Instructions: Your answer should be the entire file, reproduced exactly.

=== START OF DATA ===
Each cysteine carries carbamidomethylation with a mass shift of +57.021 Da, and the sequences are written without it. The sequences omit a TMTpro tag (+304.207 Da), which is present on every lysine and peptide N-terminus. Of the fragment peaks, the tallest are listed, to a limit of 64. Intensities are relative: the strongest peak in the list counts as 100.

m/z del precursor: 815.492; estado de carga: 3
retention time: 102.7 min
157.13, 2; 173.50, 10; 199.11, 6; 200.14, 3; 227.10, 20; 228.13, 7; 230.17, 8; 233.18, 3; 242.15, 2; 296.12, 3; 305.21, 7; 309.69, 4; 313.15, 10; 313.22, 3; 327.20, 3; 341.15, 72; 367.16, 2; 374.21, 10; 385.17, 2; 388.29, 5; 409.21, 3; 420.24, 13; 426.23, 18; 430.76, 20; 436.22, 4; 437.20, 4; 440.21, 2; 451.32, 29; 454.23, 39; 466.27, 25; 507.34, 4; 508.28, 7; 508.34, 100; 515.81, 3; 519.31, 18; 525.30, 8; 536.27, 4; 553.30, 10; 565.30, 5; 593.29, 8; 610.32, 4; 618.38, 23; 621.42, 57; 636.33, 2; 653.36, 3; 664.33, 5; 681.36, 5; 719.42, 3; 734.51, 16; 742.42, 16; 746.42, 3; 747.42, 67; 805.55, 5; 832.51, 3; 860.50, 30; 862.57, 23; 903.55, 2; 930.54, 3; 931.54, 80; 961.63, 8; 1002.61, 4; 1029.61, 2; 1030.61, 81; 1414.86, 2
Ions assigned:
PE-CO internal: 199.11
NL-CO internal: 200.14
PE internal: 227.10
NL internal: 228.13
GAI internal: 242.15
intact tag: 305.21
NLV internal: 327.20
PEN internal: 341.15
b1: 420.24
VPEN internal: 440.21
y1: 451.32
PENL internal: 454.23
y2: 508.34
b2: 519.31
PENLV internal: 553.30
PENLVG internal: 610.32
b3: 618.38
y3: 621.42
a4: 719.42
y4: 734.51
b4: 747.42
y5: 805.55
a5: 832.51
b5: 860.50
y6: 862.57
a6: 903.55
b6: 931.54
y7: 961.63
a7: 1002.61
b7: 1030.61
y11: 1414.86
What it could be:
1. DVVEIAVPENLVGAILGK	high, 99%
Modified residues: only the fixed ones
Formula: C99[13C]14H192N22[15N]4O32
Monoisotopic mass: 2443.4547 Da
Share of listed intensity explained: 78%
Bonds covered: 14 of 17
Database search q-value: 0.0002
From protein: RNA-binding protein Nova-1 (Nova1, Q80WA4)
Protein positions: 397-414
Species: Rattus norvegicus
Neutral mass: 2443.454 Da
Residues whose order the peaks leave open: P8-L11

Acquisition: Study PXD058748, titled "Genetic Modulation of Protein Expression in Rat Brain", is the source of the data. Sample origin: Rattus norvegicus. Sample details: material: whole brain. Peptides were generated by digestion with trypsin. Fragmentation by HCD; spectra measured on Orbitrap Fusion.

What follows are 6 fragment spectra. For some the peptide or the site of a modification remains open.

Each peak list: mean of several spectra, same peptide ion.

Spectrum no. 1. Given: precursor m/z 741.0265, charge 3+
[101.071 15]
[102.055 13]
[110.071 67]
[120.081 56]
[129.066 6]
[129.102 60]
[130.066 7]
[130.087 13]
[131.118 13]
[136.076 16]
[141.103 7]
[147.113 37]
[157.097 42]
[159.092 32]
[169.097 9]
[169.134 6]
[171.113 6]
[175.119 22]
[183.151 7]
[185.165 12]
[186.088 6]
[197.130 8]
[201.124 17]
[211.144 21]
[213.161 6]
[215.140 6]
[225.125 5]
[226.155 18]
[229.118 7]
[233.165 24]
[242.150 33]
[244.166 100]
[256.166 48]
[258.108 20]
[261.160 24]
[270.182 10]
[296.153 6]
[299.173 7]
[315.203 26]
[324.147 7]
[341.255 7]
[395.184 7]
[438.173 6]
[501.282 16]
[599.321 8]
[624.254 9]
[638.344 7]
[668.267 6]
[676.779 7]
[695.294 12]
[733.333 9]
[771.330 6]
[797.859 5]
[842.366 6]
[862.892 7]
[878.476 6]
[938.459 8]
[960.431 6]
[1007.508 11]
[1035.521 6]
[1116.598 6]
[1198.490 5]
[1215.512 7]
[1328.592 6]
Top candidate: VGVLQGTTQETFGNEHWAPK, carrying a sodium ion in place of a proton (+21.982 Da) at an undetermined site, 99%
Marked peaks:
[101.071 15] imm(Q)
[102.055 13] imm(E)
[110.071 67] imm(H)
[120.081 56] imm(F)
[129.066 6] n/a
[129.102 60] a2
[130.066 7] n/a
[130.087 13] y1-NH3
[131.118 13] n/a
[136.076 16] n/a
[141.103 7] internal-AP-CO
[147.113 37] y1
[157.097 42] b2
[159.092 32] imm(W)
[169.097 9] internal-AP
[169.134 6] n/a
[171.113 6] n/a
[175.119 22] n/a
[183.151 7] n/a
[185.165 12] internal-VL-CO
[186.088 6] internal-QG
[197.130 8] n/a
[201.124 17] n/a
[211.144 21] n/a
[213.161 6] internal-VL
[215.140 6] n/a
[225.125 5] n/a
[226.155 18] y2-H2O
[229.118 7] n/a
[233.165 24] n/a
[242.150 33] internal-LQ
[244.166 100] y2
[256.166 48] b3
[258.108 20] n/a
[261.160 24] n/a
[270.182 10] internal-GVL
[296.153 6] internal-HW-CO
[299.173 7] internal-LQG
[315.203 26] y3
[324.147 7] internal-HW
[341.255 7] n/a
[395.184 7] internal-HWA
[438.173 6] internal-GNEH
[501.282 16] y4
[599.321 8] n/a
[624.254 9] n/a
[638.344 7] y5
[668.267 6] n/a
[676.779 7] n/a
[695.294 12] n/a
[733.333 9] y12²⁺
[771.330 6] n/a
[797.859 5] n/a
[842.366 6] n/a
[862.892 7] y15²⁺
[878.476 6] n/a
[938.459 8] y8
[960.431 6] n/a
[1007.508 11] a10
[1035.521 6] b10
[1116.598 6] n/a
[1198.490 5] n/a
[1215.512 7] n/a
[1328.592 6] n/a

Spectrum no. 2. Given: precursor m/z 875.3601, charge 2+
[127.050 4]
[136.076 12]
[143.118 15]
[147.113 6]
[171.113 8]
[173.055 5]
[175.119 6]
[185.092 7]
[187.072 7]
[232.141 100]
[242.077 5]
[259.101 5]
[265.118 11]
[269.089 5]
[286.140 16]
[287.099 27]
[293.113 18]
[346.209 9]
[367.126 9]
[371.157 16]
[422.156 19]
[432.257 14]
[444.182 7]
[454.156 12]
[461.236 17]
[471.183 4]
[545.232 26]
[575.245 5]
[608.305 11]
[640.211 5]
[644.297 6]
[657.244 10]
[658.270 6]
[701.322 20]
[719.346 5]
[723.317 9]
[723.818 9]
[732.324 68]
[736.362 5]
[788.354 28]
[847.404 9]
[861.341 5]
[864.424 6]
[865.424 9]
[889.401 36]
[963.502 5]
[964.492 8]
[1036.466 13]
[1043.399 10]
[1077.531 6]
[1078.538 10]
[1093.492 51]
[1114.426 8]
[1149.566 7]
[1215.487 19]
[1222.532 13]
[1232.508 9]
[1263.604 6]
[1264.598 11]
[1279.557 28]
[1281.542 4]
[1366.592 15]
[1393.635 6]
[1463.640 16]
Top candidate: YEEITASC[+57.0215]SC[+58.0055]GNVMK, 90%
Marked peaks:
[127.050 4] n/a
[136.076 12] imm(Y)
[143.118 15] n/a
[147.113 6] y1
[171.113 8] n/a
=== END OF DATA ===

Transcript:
Each cysteine carries carbamidomethylation with a mass shift of +57.021 Da, and the sequences are written without it. The sequences omit a TMTpro tag (+304.207 Da), which is present on every lysine and peptide N-terminus. Of the fragment peaks, the tallest are listed, to a limit of 64. Intensities are relative: the strongest peak in the list counts as 100.

m/z del precursor: 815.492; estado de carga: 3
retention time: 102.7 min
157.13, 2; 173.50, 10; 199.11, 6; 200.14, 3; 227.10, 20; 228.13, 7; 230.17, 8; 233.18, 3; 242.15, 2; 296.12, 3; 305.21, 7; 309.69, 4; 313.15, 10; 313.22, 3; 327.20, 3; 341.15, 72; 367.16, 2; 374.21, 10; 385.17, 2; 388.29, 5; 409.21, 3; 420.24, 13; 426.23, 18; 430.76, 20; 436.22, 4; 437.20, 4; 440.21, 2; 451.32, 29; 454.23, 39; 466.27, 25; 507.34, 4; 508.28, 7; 508.34, 100; 515.81, 3; 519.31, 18; 525.30, 8; 536.27, 4; 553.30, 10; 565.30, 5; 593.29, 8; 610.32, 4; 618.38, 23; 621.42, 57; 636.33, 2; 653.36, 3; 664.33, 5; 681.36, 5; 719.42, 3; 734.51, 16; 742.42, 16; 746.42, 3; 747.42, 67; 805.55, 5; 832.51, 3; 860.50, 30; 862.57, 23; 903.55, 2; 930.54, 3; 931.54, 80; 961.63, 8; 1002.61, 4; 1029.61, 2; 1030.61, 81; 1414.86, 2
Ions assigned:
PE-CO internal: 199.11
NL-CO internal: 200.14
PE internal: 227.10
NL internal: 228.13
GAI internal: 242.15
intact tag: 305.21
NLV internal: 327.20
PEN internal: 341.15
b1: 420.24
VPEN internal: 440.21
y1: 451.32
PENL internal: 454.23
y2: 508.34
b2: 519.31
PENLV internal: 553.30
PENLVG internal: 610.32
b3: 618.38
y3: 621.42
a4: 719.42
y4: 734.51
b4: 747.42
y5: 805.55
a5: 832.51
b5: 860.50
y6: 862.57
a6: 903.55
b6: 931.54
y7: 961.63
a7: 1002.61
b7: 1030.61
y11: 1414.86
What it could be:
1. DVVEIAVPENLVGAILGK	high, 99%
Modified residues: only the fixed ones
Formula: C99[13C]14H192N22[15N]4O32
Monoisotopic mass: 2443.4547 Da
Share of listed intensity explained: 78%
Bonds covered: 14 of 17
Database search q-value: 0.0002
From protein: RNA-binding protein Nova-1 (Nova1, Q80WA4)
Protein positions: 397-414
Species: Rattus norvegicus
Neutral mass: 2443.454 Da
Residues whose order the peaks leave open: P8-L11

Acquisition: Study PXD058748, titled "Genetic Modulation of Protein Expression in Rat Brain", is the source of the data. Sample origin: Rattus norvegicus. Sample details: material: whole brain. Peptides were generated by digestion with trypsin. Fragmentation by HCD; spectra measured on Orbitrap Fusion.

What follows are 6 fragment spectra. For some the peptide or the site of a modification remains open.

Each peak list: mean of several spectra, same peptide ion.

Spectrum no. 1. Given: precursor m/z 741.0265, charge 3+
[101.071 15]
[102.055 13]
[110.071 67]
[120.081 56]
[129.066 6]
[129.102 60]
[130.066 7]
[130.087 13]
[131.118 13]
[136.076 16]
[141.103 7]
[147.113 37]
[157.097 42]
[159.092 32]
[169.097 9]
[169.134 6]
[171.113 6]
[175.119 22]
[183.151 7]
[185.165 12]
[186.088 6]
[197.130 8]
[201.124 17]
[211.144 21]
[213.161 6]
[215.140 6]
[225.125 5]
[226.155 18]
[229.118 7]
[233.165 24]
[242.150 33]
[244.166 100]
[256.166 48]
[258.108 20]
[261.160 24]
[270.182 10]
[296.153 6]
[299.173 7]
[315.203 26]
[324.147 7]
[341.255 7]
[395.184 7]
[438.173 6]
[501.282 16]
[599.321 8]
[624.254 9]
[638.344 7]
[668.267 6]
[676.779 7]
[695.294 12]
[733.333 9]
[771.330 6]
[797.859 5]
[842.366 6]
[862.892 7]
[878.476 6]
[938.459 8]
[960.431 6]
[1007.508 11]
[1035.521 6]
[1116.598 6]
[1198.490 5]
[1215.512 7]
[1328.592 6]
Top candidate: VGVLQGTTQETFGNEHWAPK, carrying a sodium ion in place of a proton (+21.982 Da) at an undetermined site, 99%
Marked peaks:
[101.071 15] imm(Q)
[102.055 13] imm(E)
[110.071 67] imm(H)
[120.081 56] imm(F)
[129.066 6] n/a
[129.102 60] a2
[130.066 7] n/a
[130.087 13] y1-NH3
[131.118 13] n/a
[136.076 16] n/a
[141.103 7] internal-AP-CO
[147.113 37] y1
[157.097 42] b2
[159.092 32] imm(W)
[169.097 9] internal-AP
[169.134 6] n/a
[171.113 6] n/a
[175.119 22] n/a
[183.151 7] n/a
[185.165 12] internal-VL-CO
[186.088 6] internal-QG
[197.130 8] n/a
[201.124 17] n/a
[211.144 21] n/a
[213.161 6] internal-VL
[215.140 6] n/a
[225.125 5] n/a
[226.155 18] y2-H2O
[229.118 7] n/a
[233.165 24] n/a
[242.150 33] internal-LQ
[244.166 100] y2
[256.166 48] b3
[258.108 20] n/a
[261.160 24] n/a
[270.182 10] internal-GVL
[296.153 6] internal-HW-CO
[299.173 7] internal-LQG
[315.203 26] y3
[324.147 7] internal-HW
[341.255 7] n/a
[395.184 7] internal-HWA
[438.173 6] internal-GNEH
[501.282 16] y4
[599.321 8] n/a
[624.254 9] n/a
[638.344 7] y5
[668.267 6] n/a
[676.779 7] n/a
[695.294 12] n/a
[733.333 9] y12²⁺
[771.330 6] n/a
[797.859 5] n/a
[842.366 6] n/a
[862.892 7] y15²⁺
[878.476 6] n/a
[938.459 8] y8
[960.431 6] n/a
[1007.508 11] a10
[1035.521 6] b10
[1116.598 6] n/a
[1198.490 5] n/a
[1215.512 7] n/a
[1328.592 6] n/a

Spectrum no. 2. Given: precursor m/z 875.3601, charge 2+
[127.050 4]
[136.076 12]
[143.118 15]
[147.113 6]
[171.113 8]
[173.055 5]
[175.119 6]
[185.092 7]
[187.072 7]
[232.141 100]
[242.077 5]
[259.101 5]
[265.118 11]
[269.089 5]
[286.140 16]
[287.099 27]
[293.113 18]
[346.209 9]
[367.126 9]
[371.157 16]
[422.156 19]
[432.257 14]
[444.182 7]
[454.156 12]
[461.236 17]
[471.183 4]
[545.232 26]
[575.245 5]
[608.305 11]
[640.211 5]
[644.297 6]
[657.244 10]
[658.270 6]
[701.322 20]
[719.346 5]
[723.317 9]
[723.818 9]
[732.324 68]
[736.362 5]
[788.354 28]
[847.404 9]
[861.341 5]
[864.424 6]
[865.424 9]
[889.401 36]
[963.502 5]
[964.492 8]
[1036.466 13]
[1043.399 10]
[1077.531 6]
[1078.538 10]
[1093.492 51]
[1114.426 8]
[1149.566 7]
[1215.487 19]
[1222.532 13]
[1232.508 9]
[1263.604 6]
[1264.598 11]
[1279.557 28]
[1281.542 4]
[1366.592 15]
[1393.635 6]
[1463.640 16]
Top candidate: YEEITASC[+57.0215]SC[+58.0055]GNVMK, 90%
Marked peaks:
[127.050 4] n/a
[136.076 12] imm(Y)
[143.118 15] n/a
[147.113 6] y1
[171.113 8] n/a